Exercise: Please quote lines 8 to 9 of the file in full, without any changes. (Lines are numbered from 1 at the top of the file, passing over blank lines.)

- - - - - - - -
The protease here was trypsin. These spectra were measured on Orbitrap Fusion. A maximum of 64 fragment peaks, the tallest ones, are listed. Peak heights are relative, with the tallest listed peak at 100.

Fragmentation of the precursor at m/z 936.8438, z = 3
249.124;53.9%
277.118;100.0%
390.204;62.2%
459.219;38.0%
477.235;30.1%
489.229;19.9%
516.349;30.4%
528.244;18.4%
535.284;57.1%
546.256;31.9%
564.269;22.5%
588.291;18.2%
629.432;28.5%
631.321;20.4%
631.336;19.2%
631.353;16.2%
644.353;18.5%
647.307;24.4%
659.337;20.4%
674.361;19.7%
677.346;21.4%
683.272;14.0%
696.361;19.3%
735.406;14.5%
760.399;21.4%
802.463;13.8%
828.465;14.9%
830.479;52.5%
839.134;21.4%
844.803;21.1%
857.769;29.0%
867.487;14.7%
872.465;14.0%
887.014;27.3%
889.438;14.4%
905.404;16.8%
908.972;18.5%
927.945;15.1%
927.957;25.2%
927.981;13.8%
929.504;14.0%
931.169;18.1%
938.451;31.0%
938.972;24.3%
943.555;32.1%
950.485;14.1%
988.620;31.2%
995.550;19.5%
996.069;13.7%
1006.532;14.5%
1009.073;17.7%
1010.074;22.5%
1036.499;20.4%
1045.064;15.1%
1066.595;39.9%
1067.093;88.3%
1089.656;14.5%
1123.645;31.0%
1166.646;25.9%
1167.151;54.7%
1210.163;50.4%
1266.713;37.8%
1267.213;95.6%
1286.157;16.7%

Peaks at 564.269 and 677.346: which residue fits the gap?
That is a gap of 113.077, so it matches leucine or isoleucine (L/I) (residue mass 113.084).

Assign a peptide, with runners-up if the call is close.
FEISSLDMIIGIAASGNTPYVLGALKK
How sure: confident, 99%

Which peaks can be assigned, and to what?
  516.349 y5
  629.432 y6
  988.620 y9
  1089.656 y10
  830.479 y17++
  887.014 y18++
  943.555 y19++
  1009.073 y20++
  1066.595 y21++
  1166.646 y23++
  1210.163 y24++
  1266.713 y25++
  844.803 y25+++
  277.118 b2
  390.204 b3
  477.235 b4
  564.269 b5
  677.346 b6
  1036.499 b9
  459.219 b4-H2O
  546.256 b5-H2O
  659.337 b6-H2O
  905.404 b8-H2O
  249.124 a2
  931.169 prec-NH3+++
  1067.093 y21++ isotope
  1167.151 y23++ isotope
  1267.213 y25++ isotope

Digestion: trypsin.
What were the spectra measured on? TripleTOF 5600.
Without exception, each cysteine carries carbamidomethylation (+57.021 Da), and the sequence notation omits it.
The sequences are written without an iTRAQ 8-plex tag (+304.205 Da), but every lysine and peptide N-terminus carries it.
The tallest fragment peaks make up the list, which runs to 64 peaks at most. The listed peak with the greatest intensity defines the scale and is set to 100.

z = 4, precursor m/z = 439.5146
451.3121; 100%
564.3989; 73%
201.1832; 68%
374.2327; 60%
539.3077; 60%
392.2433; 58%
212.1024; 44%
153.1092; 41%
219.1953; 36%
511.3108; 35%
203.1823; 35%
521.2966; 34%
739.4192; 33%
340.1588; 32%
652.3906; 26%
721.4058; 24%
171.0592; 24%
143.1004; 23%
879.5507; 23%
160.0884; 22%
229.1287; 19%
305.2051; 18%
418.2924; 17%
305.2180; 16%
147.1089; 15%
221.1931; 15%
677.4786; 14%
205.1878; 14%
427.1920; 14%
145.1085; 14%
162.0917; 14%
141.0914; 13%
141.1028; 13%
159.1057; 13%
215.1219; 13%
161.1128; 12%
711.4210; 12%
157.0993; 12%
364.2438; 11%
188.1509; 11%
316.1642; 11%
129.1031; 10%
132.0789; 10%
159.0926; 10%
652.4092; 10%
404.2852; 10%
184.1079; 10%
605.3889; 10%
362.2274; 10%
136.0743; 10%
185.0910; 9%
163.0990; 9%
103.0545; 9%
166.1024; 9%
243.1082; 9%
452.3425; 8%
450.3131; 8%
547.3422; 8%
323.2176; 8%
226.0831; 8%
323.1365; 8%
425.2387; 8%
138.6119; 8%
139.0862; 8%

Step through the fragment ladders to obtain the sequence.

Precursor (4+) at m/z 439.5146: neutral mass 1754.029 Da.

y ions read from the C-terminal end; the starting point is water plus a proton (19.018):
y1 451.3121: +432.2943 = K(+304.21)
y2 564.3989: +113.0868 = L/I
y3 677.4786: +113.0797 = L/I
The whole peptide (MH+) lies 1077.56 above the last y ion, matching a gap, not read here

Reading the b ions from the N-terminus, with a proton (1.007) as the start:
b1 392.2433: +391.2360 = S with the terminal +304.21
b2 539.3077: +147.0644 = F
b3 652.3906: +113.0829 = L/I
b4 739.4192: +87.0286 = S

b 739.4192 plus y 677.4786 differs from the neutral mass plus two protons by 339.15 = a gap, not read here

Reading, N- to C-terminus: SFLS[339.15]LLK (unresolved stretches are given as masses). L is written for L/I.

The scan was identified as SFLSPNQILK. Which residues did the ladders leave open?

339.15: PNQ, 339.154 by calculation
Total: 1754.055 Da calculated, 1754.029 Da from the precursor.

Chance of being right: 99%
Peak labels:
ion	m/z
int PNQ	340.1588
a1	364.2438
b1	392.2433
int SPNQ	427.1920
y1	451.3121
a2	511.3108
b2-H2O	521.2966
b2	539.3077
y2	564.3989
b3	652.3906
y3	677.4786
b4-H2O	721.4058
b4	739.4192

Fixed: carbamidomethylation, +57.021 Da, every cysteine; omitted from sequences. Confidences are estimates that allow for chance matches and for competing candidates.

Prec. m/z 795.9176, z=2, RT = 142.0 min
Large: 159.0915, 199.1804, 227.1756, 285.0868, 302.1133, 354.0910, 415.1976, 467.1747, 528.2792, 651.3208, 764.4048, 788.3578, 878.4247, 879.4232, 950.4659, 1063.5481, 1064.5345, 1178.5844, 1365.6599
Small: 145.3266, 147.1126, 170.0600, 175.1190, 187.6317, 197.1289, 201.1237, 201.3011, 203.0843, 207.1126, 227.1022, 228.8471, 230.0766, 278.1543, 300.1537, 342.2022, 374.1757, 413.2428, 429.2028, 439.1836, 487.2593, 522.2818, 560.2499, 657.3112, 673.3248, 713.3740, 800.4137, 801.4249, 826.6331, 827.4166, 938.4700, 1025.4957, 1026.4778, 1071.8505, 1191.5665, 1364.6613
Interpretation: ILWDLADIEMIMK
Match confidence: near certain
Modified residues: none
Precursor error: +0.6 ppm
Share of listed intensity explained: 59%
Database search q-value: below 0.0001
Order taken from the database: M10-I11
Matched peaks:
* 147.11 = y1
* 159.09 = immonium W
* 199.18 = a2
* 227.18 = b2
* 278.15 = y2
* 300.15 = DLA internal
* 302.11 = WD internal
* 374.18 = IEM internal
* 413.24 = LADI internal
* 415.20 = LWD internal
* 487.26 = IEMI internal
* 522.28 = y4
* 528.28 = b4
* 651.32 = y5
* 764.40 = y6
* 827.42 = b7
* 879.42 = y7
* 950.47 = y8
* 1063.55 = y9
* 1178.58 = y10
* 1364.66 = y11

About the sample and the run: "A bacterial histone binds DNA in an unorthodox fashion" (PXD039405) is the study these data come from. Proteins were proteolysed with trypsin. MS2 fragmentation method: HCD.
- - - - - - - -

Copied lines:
489.229;19.9%
516.349;30.4%